Waymo has detailed how its self-driving vehicle in Mountain View came to hit a motorbike, and it’s all to do with a meddling human.
Driverless cars are expected to improve road safety as they’re not prone to human ailments which often cause accidents such as distractions, intoxication, general lack of ability, or medical problems at the wheel such as a heart attack.
Of course, it’s going to take some time before driverless car AIs are robust enough for public use. Until then, on road tests require a backup driver to take control in potentially dangerous situations.
Waymo’s backup driver took control after noticing a car on the left moving into their lane. In response, the driver moved the car into the right-hand lane. Unfortunately, a motorbike was moving from behind to overtake at the same time.
The collision resulted in minor damage to Waymo’s vehicle but sent the motorcyclist to hospital.
According to Waymo, this is the kind of situation a self-driving car would prevent. In fact, when running a simulation of what its vehicle would have done without the human control, it would have reduced the car’s speed and avoided the collision.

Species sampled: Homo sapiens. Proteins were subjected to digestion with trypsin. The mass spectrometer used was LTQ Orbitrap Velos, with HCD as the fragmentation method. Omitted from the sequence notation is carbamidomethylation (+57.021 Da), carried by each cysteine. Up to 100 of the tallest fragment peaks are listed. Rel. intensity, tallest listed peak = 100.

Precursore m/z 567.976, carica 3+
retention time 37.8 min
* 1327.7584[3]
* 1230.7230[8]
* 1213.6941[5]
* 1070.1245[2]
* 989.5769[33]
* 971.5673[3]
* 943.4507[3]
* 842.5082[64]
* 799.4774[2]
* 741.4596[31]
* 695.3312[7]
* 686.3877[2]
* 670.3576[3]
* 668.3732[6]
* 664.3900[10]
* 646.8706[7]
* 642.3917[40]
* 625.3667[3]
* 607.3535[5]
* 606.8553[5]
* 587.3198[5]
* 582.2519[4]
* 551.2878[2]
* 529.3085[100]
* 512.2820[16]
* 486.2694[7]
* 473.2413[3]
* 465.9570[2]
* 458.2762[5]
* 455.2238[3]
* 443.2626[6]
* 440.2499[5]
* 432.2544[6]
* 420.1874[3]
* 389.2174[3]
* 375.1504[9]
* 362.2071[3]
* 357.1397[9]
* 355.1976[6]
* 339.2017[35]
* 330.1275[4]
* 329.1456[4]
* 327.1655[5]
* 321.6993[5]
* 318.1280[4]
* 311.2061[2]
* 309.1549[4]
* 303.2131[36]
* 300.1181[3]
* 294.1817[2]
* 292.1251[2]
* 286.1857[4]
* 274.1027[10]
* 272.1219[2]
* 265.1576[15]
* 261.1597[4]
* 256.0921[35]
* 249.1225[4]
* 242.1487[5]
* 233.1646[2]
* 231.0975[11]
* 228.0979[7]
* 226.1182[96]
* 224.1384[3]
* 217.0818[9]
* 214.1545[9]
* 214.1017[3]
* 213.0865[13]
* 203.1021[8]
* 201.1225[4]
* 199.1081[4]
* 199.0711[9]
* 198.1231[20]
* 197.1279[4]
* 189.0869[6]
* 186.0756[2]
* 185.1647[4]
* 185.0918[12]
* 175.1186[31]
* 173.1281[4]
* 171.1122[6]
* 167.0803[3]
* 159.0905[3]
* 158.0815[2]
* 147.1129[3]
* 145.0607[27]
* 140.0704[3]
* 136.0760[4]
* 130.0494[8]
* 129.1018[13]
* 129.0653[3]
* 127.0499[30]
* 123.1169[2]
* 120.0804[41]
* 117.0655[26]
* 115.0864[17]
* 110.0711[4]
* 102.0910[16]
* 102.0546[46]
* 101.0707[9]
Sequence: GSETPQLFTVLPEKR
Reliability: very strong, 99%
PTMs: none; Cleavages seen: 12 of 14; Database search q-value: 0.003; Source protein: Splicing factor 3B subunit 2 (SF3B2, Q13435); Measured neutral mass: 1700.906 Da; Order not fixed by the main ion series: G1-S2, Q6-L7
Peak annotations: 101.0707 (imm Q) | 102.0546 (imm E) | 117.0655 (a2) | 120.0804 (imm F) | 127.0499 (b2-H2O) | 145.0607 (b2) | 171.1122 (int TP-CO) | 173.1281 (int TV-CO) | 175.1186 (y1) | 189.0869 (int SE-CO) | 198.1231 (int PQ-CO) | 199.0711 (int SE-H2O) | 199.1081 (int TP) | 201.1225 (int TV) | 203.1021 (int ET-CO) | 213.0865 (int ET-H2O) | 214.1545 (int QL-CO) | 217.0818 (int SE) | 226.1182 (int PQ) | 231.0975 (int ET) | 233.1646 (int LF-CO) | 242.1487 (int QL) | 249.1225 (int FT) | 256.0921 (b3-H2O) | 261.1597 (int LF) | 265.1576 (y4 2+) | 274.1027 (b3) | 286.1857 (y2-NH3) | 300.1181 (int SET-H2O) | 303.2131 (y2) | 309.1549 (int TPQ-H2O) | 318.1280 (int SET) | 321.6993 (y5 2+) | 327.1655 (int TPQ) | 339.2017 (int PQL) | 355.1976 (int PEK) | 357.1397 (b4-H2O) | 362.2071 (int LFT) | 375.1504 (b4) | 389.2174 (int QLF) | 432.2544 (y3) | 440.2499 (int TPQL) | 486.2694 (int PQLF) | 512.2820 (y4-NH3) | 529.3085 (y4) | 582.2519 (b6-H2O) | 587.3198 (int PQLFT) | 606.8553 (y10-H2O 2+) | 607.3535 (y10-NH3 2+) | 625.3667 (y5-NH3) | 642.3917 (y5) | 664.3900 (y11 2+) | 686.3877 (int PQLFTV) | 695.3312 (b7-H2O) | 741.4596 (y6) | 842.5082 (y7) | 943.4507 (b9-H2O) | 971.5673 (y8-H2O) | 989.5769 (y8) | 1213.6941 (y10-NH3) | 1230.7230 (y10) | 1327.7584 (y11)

In a blog post, Waymo CEO John Krafcik wrote:
“Our review of this incident confirmed that our technology would have avoided the collision by taking a safer course of action.
While our test driver’s focus was on the car ahead, our self-driving system was simultaneously tracking the position, direction and speed of every object around it.
Crucially, our technology correctly anticipated and predicted the future behaviour of both the merging vehicle and the motorcyclist.
Our simulation shows the self-driving system would have responded to the passenger car by reducing our vehicle’s speed, and nudging slightly in our own lane, avoiding a collision."
Surrendering control to a self-driving car is going to feel wrong for some time, especially for long-term drivers. During current tests, sometimes taking control is still required.
When an Uber self-driving car hit and killed a pedestrian in Arizona, the subsequent investigation found the backup driver was distracted by their phone. If the human driver had taken over it’s quite likely the collision would have been avoided.
That situation is probably on every backup driver’s mind. Unfortunately, on this occasion, the driver’s attempt to be cautious appears to have caused the accident.
“People are often called upon to make split-second decisions with insufficient context,” explains Krafcik. “In this case, our test driver reacted quickly to avoid what he thought would be a collision, but his response contributed to another.”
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